The Limit

“The best lack all conviction / while the worst are full of passionate intensity.”

The best? Who are the best that Yeats is writing about? I think of people like Vittorio Arrigoni and Rachel Corrie, who were killed by frightened people they were trying to help. They were part of the community of cultural nomads who want to “stay human.” These cultural nomads, who sometimes come together in sudden conglomerations called “movements,” are not believers, and do not pretend to belong to any truth. They are skeptical and ironic; they don’t care about dogmas, convictions, and prejudices, so they look at reality with an ironic and tolerant gaze.

Wittgenstein says that the limits of our world are the limits of our language. Poetry is the enunciation that overcomes those limits. Poetry happens when language questions the limits of language. Poetry happens when these limits are surpassed by an excess of meaning, a meaning that limited language is unable to express. The potential richness of social knowledge and of technology is limited and perverted by the semiotic container of financial capitalism. Finance is a semiotic transformer of human activity, transforming richness into misery, inequality, and abstract accumulation. This is the limit that we are unable to surpass. It’s first of all a semiotic limit.

We don’t see the possibility that is inscribed in the present composition of labor, knowledge, and technology, because we are limited by the limits of our language, of our superstition: the superstition of salaried work. Our vision of the possible is limited by the preconception that if one wants to survive, one has to work eight hours a day. This is the limit that we have to overcome, and poetry is the place where the research for this overcoming happens.

In a 2014 interview in Computer World, Larry Page said that Google already has intelligent devices that could replace 50 percent of existing jobs. 50 percent of existing jobs could disappear tomorrow if Silicon Valley implemented its current innovations. This implies that working eight hours a day makes no sense.

We are accustomed to listening to the discourse of the powerful, which is based on the idea that everybody must work, and that full employment will eventually be guaranteed one day. This is the hypocritical discourse of all the candidates in all the elections in the world: they promise jobs. But this is impossible, because work is no longer necessary. This is the simple truth that power is unwilling to say and we are unable to see.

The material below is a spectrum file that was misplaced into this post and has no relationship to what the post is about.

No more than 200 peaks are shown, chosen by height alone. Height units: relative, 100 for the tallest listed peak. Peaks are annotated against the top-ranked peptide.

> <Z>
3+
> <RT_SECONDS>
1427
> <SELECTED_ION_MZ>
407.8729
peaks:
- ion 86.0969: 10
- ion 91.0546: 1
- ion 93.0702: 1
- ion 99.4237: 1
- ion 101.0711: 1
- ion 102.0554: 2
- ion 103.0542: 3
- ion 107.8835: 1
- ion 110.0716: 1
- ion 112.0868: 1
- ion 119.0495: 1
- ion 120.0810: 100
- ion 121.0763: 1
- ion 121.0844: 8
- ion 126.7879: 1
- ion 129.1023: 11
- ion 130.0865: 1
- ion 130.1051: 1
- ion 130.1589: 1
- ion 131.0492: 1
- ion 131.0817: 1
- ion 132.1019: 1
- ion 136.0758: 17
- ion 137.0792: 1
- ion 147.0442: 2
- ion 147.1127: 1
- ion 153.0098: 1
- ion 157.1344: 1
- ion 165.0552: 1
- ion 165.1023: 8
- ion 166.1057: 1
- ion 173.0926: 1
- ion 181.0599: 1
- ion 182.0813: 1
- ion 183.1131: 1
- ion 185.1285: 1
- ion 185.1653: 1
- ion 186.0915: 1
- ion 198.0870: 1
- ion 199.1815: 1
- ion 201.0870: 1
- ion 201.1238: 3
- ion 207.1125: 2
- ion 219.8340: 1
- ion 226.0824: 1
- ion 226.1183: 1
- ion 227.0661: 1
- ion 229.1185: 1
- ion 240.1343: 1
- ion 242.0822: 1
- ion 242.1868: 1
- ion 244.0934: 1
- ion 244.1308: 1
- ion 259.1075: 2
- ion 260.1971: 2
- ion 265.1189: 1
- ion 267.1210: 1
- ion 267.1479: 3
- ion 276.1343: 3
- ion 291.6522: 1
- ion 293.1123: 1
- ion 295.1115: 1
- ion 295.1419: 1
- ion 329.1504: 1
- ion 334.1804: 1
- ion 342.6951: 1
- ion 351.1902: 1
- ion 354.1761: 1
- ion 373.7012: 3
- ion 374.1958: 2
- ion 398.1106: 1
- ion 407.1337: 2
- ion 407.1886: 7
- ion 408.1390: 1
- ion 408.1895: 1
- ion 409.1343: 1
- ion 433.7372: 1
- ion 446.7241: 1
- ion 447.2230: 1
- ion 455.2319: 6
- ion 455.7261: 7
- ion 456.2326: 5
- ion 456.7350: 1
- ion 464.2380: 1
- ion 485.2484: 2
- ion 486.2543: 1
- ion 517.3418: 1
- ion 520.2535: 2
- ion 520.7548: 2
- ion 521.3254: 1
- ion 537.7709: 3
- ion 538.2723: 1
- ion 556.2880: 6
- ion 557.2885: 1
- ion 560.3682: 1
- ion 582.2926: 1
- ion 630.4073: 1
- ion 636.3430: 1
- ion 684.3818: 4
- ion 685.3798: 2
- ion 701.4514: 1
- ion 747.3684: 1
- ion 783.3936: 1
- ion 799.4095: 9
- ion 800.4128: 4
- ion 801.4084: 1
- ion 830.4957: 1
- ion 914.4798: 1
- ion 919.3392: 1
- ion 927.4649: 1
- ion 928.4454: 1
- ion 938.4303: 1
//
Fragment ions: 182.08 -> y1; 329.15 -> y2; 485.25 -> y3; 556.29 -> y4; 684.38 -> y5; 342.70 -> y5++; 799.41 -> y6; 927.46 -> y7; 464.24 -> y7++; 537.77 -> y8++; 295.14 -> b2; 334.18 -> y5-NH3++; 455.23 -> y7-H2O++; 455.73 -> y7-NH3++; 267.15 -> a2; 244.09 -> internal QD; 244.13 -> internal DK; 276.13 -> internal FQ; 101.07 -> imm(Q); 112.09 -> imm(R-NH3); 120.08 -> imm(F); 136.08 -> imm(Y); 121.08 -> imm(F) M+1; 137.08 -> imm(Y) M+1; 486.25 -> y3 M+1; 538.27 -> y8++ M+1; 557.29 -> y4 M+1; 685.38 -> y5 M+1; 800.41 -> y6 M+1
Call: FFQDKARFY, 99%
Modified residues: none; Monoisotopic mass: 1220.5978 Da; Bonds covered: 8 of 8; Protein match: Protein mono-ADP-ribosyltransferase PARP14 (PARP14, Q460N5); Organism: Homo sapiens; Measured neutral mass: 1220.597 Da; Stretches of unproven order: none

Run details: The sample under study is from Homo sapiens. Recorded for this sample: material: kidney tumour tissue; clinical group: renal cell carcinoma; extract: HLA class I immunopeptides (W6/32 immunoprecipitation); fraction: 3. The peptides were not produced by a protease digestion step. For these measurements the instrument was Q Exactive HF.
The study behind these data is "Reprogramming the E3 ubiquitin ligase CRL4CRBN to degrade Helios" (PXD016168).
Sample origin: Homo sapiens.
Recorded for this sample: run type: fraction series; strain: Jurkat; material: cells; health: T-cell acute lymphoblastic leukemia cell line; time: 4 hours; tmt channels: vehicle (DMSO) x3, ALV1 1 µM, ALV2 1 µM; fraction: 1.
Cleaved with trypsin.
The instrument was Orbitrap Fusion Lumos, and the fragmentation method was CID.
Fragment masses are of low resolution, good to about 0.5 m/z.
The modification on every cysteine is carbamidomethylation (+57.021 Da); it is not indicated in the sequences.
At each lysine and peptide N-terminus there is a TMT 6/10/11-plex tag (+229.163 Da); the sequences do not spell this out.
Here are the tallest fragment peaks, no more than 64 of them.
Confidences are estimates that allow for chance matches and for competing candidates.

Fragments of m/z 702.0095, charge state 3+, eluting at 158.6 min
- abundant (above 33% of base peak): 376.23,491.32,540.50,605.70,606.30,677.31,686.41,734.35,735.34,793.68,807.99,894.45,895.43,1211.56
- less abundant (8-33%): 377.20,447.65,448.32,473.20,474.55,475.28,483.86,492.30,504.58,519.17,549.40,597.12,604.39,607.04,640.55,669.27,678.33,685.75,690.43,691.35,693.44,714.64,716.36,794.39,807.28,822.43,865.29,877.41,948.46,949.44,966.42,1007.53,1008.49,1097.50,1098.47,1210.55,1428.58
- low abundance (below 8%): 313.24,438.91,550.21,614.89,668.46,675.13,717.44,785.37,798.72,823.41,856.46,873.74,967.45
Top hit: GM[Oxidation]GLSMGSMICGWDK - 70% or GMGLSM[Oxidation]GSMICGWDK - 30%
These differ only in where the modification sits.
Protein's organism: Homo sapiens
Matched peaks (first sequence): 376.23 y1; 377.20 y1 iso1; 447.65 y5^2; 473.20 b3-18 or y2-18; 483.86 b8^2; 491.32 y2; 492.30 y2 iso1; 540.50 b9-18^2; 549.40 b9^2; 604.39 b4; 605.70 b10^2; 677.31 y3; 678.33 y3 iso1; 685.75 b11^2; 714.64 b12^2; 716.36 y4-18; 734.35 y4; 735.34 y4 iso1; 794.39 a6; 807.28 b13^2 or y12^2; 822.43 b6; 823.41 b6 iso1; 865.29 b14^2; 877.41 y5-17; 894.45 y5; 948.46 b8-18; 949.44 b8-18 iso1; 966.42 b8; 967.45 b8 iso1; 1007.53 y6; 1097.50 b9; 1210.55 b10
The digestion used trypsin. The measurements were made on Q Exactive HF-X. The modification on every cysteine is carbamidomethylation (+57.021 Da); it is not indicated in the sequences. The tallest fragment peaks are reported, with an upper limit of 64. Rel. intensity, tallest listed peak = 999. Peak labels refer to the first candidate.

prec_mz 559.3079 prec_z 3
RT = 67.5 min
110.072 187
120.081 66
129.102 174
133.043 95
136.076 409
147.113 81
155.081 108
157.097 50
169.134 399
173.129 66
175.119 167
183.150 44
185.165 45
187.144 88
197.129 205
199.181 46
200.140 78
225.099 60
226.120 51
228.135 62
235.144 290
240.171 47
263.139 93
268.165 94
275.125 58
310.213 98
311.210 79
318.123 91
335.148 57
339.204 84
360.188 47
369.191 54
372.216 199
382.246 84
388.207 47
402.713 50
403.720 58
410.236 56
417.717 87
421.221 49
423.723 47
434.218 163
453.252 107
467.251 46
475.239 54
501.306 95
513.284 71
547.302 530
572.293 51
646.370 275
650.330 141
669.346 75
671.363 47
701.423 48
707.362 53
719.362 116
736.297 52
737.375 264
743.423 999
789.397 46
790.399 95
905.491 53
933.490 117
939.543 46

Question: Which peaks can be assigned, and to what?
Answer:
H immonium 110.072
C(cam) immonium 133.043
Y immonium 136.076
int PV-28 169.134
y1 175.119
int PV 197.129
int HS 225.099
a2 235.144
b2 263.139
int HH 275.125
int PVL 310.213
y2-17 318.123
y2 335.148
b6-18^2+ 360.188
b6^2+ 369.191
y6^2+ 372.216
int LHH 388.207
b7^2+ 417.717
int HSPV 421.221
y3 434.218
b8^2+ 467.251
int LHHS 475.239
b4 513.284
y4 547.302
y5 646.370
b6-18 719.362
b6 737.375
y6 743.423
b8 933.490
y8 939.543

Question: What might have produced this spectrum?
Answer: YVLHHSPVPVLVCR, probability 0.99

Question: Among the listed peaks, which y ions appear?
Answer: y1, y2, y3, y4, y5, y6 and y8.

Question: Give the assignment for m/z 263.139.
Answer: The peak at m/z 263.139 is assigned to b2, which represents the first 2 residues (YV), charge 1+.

People are supposed to think that only if they have a job, only if they waste their life earning a salary will they survive and be able to raise their children. But when people learn that their work is no longer needed, that migrants and robots can take their jobs, they freak out. They become violent and xenophobic. They vote for a fascist who promises that the Nation will become so powerful that those who belong to the Nation will have the privilege of being salaried slaves all their lives. Those who voted Trump were thinking: “Some Mexican or some robot is going to steal my job.”

The problem is that your job is useless. Your time is no longer needed in the same way it was during the industrial age. But we are unable to see this simple truth, because we are unable to go beyond the limits of our language. A new division of labor time must urgently be developed. The goal is not to defend the existing composition of labor, but to disentangle the possibility of a new one, to emancipate the general intellect, to liberate the power of science, technology, and art from the limits of our language, from the limits of the superstition of work.

Illustration by Istubalz (Istituto di Studi Balzanici). Courtesy of the authors.

Irony and the Limit of Our Language

“The best lack all conviction,” says Yeats. Think of the former German pope, Joseph Ratzinger—Pope Benedict XVI—who came to Rome promising the final establishment of truth. Ratzinger was an intellectual and a supporter of absolute truth. Right-wing Catholics felt emboldened by his ascent to the throne. He said: “God is one, and the Truth is one.” In his best-known speech, delivered in Regensburg, Bavaria, the philosopher Ratzinger denounced relativism, which he regarded as the plague of modernity.